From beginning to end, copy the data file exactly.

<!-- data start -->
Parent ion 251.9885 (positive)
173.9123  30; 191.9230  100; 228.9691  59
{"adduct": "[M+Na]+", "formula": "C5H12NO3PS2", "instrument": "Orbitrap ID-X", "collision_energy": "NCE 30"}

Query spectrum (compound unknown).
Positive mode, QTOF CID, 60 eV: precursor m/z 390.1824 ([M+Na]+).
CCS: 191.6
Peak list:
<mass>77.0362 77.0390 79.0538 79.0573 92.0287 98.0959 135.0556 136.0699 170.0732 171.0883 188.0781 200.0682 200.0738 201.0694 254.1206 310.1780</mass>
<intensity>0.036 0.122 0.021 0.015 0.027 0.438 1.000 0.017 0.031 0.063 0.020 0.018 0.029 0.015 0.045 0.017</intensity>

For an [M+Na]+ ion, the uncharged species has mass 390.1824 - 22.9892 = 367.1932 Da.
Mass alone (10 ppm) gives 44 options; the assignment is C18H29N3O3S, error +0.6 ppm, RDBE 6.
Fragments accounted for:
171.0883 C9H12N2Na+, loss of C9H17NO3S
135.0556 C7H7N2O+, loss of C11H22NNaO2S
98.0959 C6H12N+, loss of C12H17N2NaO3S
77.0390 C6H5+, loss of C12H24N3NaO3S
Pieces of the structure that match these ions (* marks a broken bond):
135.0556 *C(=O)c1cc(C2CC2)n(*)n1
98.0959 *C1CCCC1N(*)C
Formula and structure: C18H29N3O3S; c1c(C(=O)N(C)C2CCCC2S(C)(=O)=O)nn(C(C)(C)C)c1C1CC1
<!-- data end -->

Parent ion 251.9885 (positive)
173.9123  30; 191.9230  100; 228.9691  59
{"adduct": "[M+Na]+", "formula": "C5H12NO3PS2", "instrument": "Orbitrap ID-X", "collision_energy": "NCE 30"}

Query spectrum (compound unknown).
Positive mode, QTOF CID, 60 eV: precursor m/z 390.1824 ([M+Na]+).
CCS: 191.6
Peak list:
<mass>77.0362 77.0390 79.0538 79.0573 92.0287 98.0959 135.0556 136.0699 170.0732 171.0883 188.0781 200.0682 200.0738 201.0694 254.1206 310.1780</mass>
<intensity>0.036 0.122 0.021 0.015 0.027 0.438 1.000 0.017 0.031 0.063 0.020 0.018 0.029 0.015 0.045 0.017</intensity>

For an [M+Na]+ ion, the uncharged species has mass 390.1824 - 22.9892 = 367.1932 Da.
Mass alone (10 ppm) gives 44 options; the assignment is C18H29N3O3S, error +0.6 ppm, RDBE 6.
Fragments accounted for:
171.0883 C9H12N2Na+, loss of C9H17NO3S
135.0556 C7H7N2O+, loss of C11H22NNaO2S
98.0959 C6H12N+, loss of C12H17N2NaO3S
77.0390 C6H5+, loss of C12H24N3NaO3S
Pieces of the structure that match these ions (* marks a broken bond):
135.0556 *C(=O)c1cc(C2CC2)n(*)n1
98.0959 *C1CCCC1N(*)C
Formula and structure: C18H29N3O3S; c1c(C(=O)N(C)C2CCCC2S(C)(=O)=O)nn(C(C)(C)C)c1C1CC1